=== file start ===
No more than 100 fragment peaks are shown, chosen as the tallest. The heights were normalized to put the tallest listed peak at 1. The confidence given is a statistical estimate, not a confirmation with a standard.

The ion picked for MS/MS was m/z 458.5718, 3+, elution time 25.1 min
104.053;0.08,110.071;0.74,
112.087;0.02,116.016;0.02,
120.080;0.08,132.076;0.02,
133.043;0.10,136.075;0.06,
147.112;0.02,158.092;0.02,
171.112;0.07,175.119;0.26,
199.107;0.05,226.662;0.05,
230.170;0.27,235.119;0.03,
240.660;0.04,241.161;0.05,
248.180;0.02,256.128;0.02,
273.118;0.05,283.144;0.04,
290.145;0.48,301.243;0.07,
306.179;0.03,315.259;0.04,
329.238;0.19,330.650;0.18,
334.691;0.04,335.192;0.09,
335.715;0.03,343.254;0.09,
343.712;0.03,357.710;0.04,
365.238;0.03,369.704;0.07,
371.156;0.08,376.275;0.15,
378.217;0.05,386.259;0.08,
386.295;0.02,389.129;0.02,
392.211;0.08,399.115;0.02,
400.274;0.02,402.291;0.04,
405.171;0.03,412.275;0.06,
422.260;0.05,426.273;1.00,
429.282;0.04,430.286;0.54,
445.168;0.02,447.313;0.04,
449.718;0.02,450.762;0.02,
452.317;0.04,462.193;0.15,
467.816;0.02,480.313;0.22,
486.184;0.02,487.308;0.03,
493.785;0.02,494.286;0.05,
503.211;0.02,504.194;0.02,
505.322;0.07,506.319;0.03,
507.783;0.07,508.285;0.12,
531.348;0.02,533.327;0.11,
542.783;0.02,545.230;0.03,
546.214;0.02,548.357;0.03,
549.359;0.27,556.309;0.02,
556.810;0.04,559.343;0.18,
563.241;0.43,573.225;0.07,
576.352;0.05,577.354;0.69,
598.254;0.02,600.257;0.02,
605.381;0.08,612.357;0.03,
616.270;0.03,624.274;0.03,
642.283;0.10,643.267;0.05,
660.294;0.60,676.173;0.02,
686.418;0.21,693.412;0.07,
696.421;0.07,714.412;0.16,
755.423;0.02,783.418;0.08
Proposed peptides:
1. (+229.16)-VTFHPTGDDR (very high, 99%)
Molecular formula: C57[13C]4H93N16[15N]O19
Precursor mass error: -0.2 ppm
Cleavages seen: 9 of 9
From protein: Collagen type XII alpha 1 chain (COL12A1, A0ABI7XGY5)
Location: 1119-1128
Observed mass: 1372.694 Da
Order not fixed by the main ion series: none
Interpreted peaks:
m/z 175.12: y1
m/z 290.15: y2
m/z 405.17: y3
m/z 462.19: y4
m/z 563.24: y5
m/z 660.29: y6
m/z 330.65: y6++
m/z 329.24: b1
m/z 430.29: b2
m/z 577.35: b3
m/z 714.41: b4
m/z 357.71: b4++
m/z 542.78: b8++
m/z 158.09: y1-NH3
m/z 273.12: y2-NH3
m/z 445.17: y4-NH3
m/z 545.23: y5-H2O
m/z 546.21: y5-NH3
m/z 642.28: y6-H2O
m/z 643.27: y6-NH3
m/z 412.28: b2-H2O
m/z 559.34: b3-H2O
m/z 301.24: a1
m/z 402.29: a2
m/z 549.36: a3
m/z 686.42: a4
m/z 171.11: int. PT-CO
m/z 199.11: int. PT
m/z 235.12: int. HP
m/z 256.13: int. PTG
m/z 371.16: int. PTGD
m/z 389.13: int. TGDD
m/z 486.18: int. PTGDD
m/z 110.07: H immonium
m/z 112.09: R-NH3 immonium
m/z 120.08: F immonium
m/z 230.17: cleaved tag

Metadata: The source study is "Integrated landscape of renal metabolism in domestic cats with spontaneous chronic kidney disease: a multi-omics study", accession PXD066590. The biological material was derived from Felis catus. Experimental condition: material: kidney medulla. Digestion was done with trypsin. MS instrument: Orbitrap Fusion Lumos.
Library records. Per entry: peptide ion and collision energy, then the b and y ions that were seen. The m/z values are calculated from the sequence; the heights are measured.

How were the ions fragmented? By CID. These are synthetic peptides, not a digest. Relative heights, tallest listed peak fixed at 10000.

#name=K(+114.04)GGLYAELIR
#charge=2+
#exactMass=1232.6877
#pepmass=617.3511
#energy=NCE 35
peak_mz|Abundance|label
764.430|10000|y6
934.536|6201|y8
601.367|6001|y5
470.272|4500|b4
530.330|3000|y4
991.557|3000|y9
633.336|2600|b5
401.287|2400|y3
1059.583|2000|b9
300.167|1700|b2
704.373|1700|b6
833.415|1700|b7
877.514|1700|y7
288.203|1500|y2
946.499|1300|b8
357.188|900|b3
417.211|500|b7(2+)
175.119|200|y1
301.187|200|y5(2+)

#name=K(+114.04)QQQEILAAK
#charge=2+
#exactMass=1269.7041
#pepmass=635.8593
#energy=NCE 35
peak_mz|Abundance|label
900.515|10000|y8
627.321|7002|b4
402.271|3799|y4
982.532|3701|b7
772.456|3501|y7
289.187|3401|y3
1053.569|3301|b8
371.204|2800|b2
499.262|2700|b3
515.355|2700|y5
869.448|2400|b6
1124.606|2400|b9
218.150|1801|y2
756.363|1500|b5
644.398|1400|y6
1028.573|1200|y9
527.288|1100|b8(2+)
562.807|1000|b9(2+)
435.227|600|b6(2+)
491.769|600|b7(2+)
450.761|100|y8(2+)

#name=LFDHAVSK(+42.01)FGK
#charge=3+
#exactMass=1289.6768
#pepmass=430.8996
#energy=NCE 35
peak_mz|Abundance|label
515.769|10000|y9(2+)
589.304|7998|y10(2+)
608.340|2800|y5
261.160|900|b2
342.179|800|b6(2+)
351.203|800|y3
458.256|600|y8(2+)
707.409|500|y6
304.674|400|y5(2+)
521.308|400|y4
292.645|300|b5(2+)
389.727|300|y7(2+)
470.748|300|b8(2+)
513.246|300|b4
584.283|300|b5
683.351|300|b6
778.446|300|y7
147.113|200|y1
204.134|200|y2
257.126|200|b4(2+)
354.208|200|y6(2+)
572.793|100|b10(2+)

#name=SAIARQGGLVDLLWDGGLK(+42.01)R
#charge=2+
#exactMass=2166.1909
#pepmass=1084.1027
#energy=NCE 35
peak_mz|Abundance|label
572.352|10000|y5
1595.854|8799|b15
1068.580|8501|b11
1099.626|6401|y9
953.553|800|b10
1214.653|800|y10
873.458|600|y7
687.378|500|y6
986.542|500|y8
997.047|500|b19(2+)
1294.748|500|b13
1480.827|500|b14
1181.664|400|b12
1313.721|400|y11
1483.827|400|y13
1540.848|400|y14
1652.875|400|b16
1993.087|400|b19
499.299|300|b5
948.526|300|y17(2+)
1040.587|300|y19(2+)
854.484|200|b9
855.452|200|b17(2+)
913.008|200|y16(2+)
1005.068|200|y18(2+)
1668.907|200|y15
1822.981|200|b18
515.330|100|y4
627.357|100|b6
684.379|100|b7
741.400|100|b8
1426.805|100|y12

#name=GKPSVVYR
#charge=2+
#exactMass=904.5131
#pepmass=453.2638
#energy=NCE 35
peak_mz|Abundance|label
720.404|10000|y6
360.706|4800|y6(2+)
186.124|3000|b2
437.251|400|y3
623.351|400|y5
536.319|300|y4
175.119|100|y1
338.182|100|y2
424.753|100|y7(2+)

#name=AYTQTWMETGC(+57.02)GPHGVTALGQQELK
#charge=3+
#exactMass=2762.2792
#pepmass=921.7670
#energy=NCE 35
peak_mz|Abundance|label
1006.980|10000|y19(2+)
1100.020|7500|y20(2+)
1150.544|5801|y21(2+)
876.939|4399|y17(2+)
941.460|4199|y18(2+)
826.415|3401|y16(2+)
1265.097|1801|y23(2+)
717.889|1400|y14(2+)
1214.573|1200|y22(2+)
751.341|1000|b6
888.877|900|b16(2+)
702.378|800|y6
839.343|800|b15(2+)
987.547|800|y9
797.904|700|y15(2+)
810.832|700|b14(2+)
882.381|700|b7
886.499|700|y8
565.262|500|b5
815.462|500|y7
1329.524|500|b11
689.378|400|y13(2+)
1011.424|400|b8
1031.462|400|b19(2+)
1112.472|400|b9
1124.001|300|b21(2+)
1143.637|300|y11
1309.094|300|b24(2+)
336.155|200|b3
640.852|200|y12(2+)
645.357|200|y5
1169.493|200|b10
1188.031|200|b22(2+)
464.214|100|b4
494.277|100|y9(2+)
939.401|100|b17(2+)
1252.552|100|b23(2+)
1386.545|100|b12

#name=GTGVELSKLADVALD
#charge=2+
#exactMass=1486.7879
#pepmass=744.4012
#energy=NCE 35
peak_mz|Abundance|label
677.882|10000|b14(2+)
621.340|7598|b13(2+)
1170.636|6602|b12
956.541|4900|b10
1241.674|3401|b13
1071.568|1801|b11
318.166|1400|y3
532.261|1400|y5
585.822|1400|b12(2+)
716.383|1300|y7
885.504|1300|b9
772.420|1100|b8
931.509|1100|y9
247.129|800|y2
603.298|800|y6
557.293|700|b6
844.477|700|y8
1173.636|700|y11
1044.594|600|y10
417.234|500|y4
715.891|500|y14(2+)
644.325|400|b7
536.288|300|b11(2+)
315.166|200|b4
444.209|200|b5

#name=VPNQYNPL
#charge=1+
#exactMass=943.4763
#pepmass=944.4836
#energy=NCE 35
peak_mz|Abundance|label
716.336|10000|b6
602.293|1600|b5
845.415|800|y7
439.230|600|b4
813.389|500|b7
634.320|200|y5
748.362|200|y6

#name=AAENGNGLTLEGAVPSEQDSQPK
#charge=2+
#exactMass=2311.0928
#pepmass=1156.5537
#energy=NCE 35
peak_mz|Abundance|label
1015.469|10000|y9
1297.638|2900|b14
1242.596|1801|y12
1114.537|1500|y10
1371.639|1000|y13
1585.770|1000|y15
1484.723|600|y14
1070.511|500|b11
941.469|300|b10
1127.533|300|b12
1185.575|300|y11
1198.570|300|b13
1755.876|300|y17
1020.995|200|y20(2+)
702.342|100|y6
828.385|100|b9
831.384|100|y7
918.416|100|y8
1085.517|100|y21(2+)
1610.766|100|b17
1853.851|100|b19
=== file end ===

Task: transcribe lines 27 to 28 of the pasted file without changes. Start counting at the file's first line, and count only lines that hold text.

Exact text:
422.260;0.05,426.273;1.00,
429.282;0.04,430.286;0.54,